31 UNCTAD (2007) p. 48
32 Reinisch (2008) p. 195-196
33 UNCTAD (2011) p. 40
34 Vivendi v Argentina paragraph 7.5.21
35 Tidewater v Venezuela paragraph 146


by only non-payment for an unreasonable period of time and/or negotiation in bad faith
should affect legality. However, if there has been a non-payment but the requirements for
good faith are fulfilled, the act of non-payment itself should not render the expropriation un-
lawful as even good faith application of accepted valuation guidelines can lead to diverging
results, which in turn could necessitate third party mediation.36An example of a tribunal sup-
porting this nuanced approach can be found in the case of ConocoPhillips v Venezuela:37

“The requirements for prompt payment and for interest recognise, in accordance with the
general understanding of such standard provisions, that payment is not required at the pre-
cise moment of expropriation. But it is also commonly accepted that the Parties must engage
in good faith negotiations to fix the compensation in terms of the standard set, in this case, in
the BIT, if a payment satisfactory to the investor is not proposed at the outset.”38

In this case the ISCID Tribunal concluded that Venezuela had not negotiated in good faith by
relying on book value as the method of valuation because this would not comport to the in-
vestment treaty standard of fair market value. The Tribunal thus held that Venezuela had act-
ed unlawfully.39

There are several compelling arguments to support this nuanced approach. First of all valua-
tion is not a science, as it necessarily requires complicated judgements on value. Furthermore,
this gives tribunals the necessary flexibility to distinguish between egregious acts of confisca-
tion and bona fide expropriations only wanting compensation. This being said there still
seems to be conflicting views on the importance and content of the requirement.

36 Ripinsky (2008) p. 67-69
37 Tidewater v Venezuela and Mobil v Venezuela are also cases that take a similar approach to the requirement
38 ConocoPhillips v Venezuela paragraph 394
39 Ibid paragraphs 394, 400-402


3 The Standard of Compensation for Lawful Expropriations
3.1 The Standard in International Investment Agreements

The standard of compensation in customary international law for lawful expropriation has
been a hotly debated topic until recently. Traditionally, developed states argued for a standard
of “full compensation”, which entails compensation equal to the fair market value of the taken
investment. Developing countries have argued that expropriation demands a standard of na-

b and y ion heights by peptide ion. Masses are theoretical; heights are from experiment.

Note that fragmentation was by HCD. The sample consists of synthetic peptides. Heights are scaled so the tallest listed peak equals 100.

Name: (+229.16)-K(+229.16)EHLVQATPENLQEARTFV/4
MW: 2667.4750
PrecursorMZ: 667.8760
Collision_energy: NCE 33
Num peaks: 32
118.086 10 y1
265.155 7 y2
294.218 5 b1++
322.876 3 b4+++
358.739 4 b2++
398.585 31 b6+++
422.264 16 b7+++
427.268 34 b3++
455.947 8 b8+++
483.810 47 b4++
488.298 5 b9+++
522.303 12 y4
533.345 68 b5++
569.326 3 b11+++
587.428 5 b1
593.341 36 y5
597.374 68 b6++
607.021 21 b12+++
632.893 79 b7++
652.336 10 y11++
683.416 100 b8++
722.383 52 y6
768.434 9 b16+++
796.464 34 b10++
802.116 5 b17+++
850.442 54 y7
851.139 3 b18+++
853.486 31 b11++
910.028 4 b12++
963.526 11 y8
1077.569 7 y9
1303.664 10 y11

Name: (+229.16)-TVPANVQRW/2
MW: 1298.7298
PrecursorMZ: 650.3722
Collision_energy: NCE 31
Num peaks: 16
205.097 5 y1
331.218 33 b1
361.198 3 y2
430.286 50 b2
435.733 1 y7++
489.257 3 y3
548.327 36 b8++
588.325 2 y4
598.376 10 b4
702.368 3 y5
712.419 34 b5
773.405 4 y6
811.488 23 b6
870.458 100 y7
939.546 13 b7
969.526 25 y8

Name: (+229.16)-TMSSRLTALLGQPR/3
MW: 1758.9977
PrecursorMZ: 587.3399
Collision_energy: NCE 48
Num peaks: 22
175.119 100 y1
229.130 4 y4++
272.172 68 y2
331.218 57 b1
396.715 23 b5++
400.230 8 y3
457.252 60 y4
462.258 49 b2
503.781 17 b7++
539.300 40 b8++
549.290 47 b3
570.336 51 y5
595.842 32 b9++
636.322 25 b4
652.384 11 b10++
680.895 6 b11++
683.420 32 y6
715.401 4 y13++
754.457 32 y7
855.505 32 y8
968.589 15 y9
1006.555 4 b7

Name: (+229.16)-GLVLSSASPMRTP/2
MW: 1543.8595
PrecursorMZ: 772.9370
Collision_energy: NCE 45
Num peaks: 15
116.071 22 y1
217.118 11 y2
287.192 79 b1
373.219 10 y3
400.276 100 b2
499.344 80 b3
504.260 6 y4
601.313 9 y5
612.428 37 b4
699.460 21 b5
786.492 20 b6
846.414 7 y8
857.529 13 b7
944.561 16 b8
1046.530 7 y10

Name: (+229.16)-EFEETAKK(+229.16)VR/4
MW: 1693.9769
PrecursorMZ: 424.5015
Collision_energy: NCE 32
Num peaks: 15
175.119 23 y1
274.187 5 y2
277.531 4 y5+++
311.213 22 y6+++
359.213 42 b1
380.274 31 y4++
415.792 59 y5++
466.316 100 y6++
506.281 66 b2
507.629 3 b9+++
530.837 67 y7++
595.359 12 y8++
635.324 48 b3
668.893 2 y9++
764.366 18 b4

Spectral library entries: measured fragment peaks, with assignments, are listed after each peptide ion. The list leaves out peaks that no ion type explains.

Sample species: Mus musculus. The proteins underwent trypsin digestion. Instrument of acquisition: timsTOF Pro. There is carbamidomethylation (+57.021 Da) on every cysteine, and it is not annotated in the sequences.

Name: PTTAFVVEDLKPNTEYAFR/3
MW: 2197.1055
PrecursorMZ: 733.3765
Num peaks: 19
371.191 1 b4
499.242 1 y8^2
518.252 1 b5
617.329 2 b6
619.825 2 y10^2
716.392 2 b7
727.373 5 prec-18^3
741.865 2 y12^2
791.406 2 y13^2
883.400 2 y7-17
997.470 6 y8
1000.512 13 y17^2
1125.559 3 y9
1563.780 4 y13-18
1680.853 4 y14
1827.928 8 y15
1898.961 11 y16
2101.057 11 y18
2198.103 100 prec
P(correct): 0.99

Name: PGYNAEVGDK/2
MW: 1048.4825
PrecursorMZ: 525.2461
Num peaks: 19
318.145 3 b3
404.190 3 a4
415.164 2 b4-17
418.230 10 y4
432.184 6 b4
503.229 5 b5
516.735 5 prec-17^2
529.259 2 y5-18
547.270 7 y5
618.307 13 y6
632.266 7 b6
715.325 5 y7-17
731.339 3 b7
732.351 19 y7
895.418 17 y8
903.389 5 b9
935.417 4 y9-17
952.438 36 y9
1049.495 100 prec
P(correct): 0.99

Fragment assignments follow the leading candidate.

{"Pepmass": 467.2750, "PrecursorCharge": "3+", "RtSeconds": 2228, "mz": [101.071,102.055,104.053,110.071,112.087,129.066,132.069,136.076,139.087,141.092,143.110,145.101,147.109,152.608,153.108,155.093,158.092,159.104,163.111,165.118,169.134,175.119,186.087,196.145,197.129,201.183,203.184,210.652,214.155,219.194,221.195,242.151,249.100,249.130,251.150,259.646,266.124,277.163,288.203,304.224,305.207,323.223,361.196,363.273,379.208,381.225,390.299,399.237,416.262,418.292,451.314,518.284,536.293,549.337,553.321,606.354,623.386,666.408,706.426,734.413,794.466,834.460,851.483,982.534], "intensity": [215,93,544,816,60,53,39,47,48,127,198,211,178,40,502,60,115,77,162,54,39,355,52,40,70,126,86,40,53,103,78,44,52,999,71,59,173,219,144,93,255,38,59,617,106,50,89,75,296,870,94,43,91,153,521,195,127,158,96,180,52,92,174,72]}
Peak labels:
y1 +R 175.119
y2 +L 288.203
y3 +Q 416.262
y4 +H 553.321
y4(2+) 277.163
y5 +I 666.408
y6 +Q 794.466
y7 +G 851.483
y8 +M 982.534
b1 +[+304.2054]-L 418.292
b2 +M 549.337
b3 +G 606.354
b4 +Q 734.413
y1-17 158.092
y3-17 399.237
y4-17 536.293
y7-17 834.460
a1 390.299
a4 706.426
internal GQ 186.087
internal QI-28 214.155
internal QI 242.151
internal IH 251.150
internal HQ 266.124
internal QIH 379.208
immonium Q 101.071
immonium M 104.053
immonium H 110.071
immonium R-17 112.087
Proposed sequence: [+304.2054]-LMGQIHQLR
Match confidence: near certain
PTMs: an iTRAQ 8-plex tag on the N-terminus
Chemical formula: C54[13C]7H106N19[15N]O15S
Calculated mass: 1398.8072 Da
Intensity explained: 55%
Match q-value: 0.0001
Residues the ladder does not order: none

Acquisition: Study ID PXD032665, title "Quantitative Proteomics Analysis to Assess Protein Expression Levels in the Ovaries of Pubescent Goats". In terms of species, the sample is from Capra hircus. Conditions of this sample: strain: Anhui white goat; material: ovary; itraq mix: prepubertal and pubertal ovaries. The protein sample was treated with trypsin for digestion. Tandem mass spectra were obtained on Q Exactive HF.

tional treatment or a standard that provides for less than fair market value.40

The issue of the compensation standard in customary international law has lost a lot of its
importance due to rapid expansion of investment treaties. Investment treaties that contain pro-
visions on expropriation are recognized by arbitral tribunals as “a lex specialis whose provi-
sions will prevail over rules of customary international law.”41 This makes the relevant stand-
ard of compensation for lawful expropriations in investment arbitration the specific binding
treaty language.42

The standard of compensation for lawful expropriations that can be found in investment trea-
ties are on their surface different. Examples include ‘real value’43 ‘market value’,44 ‘prompt
adequate and effective’,45 and ‘genuine market value’,46 to name a few. In sum it might be fair
to say that most treaties provide for compensation equal to the fair market value of the in-
vestment.47 In investment arbitration practice, terms such as ‘value’,48 ‘genuine value’,49
‘market value’50 and ‘actual value’51 have been interpreted as a reference to fair market value.

Some investment treaties could be interpreted as providing for something less than fair market
value. These are not dealt with in this thesis because the standard of fair market value is the
prevalent standard, and since it will necessarily depend on the circumstances of the particular

40 Newcombe (2009) p. 377
41 ADC v Hungary paragraph 481
42 Wälde (2008) p. 15-16
43 Australia-Hongkong BIT Article 6(1)
44 Greece-South Africa BIT Article 4(1)
45 Australia-Czech Republic BIT Article 6(1)(c)
46 Italy-Tanzania BIT Article 5(1)
47 Ripinsky (2008) p. 78-79
48 Siemens v Argentina paragraph 353
49 CME v Czech Republic Partial Award paragraph 624
50 Tidewater v Venezuela paragraphs 151-152
51 Vivendi v Argentina paragraph 8.2.10


case and thus be hard to generalize about how to value an expropriation according to such a
standard. The focus in the following is therefore on fair market value.

3.2 Fair Market Value

In the context of compensation it is clear that when an investment treaty makes reference to a
value then it is the economic value of the investment. The economic value of an investment is